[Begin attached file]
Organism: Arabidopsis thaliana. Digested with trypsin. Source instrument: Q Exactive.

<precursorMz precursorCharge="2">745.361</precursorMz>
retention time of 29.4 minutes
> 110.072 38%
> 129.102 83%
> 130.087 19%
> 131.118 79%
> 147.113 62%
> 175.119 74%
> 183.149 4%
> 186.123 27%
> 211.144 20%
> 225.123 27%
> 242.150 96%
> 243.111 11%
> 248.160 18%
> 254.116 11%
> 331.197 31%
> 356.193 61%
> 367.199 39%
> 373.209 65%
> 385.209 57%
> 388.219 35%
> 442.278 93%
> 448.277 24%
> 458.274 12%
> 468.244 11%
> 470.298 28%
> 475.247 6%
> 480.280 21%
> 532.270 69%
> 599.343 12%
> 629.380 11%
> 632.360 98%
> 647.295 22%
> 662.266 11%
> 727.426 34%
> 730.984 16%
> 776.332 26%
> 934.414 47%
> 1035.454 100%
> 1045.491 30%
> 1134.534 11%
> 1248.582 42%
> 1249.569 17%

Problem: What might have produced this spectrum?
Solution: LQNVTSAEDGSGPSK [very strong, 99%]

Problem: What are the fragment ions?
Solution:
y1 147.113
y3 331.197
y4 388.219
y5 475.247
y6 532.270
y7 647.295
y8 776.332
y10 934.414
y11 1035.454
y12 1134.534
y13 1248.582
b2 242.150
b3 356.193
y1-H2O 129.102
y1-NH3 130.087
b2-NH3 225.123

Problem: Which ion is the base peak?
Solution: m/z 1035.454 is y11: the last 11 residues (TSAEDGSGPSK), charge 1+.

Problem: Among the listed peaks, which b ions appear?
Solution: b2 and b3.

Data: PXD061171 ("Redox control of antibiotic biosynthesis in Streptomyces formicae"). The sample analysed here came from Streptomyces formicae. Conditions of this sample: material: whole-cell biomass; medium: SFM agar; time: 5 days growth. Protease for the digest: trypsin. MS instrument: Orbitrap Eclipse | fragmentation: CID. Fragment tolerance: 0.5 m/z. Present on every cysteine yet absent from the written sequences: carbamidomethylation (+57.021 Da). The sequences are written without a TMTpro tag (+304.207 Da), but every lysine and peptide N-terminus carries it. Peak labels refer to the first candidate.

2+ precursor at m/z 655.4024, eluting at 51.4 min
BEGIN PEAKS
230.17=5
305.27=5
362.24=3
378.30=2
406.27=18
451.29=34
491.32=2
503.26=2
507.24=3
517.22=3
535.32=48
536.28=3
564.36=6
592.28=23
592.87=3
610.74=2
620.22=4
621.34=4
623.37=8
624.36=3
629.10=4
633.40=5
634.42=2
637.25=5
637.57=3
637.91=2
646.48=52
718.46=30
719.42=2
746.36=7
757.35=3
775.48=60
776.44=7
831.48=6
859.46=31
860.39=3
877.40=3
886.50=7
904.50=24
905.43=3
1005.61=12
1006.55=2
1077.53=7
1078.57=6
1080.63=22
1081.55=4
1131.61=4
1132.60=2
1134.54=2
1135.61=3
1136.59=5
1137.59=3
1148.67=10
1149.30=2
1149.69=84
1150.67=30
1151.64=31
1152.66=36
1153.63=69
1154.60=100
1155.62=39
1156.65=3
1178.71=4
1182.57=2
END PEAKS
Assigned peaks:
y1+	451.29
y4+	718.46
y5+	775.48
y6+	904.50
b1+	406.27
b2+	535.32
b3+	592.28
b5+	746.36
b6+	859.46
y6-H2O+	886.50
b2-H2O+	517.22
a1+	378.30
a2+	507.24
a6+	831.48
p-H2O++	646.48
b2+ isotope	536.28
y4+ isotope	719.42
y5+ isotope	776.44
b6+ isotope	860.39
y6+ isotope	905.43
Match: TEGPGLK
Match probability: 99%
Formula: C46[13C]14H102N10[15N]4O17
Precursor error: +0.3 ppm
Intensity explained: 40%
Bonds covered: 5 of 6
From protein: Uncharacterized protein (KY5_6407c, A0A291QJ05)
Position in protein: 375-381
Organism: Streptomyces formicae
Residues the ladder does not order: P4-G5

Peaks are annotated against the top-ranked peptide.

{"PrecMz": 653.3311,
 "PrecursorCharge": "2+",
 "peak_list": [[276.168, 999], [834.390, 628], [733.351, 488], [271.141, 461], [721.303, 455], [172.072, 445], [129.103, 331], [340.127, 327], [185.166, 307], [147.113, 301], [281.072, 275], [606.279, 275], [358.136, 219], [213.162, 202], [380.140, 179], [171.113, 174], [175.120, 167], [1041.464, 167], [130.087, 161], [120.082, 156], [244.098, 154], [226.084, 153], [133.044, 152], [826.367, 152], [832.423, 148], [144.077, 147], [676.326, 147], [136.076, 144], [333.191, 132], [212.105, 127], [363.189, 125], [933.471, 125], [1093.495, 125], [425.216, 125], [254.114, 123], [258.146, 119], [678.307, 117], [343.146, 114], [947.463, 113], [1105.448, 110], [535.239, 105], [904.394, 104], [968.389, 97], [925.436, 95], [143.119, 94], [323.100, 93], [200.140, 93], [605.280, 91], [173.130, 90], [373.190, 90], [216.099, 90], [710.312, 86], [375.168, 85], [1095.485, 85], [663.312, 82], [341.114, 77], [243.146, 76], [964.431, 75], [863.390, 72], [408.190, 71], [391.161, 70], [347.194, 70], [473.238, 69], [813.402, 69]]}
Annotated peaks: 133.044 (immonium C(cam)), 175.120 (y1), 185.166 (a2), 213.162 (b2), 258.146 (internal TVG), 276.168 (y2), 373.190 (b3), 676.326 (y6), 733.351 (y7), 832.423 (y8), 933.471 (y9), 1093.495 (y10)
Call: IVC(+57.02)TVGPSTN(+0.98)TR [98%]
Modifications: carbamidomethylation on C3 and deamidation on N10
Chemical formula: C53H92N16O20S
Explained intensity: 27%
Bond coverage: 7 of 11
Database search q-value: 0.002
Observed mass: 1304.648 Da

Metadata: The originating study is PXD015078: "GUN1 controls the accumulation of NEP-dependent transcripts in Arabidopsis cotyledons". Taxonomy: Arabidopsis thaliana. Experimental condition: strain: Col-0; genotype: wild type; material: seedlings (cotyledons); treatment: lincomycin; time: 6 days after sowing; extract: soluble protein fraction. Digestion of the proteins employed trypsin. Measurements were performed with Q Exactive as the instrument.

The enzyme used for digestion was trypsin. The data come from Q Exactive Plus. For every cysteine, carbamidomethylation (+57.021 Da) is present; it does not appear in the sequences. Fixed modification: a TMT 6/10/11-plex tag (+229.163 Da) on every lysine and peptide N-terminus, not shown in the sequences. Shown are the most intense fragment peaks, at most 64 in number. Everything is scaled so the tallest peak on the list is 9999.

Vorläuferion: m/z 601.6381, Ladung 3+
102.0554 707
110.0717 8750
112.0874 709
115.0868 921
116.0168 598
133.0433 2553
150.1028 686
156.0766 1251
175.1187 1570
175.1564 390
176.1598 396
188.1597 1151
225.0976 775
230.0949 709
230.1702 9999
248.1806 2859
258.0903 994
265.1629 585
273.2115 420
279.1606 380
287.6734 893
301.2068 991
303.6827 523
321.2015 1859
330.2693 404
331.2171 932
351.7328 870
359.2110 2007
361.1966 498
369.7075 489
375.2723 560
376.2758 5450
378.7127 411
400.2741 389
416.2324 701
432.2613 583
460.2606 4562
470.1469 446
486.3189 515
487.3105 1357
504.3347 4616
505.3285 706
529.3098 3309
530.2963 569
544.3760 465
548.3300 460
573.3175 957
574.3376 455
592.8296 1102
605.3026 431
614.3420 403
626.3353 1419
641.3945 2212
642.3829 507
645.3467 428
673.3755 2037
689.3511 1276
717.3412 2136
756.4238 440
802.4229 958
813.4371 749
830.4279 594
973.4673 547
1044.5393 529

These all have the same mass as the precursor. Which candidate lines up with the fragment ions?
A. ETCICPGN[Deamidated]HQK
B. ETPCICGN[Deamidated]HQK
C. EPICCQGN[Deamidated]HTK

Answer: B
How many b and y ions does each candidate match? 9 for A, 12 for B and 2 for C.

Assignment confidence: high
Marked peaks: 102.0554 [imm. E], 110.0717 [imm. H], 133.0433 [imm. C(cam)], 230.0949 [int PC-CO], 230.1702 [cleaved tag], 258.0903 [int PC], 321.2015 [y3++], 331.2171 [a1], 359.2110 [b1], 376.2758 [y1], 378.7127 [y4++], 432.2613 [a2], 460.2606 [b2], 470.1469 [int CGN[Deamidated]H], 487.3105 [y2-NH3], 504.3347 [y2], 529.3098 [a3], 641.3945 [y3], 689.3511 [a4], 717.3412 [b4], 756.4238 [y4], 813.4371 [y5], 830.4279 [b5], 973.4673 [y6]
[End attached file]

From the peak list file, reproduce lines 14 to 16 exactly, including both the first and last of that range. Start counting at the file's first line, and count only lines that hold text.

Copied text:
> 242.150 96%
> 243.111 11%
> 248.160 18%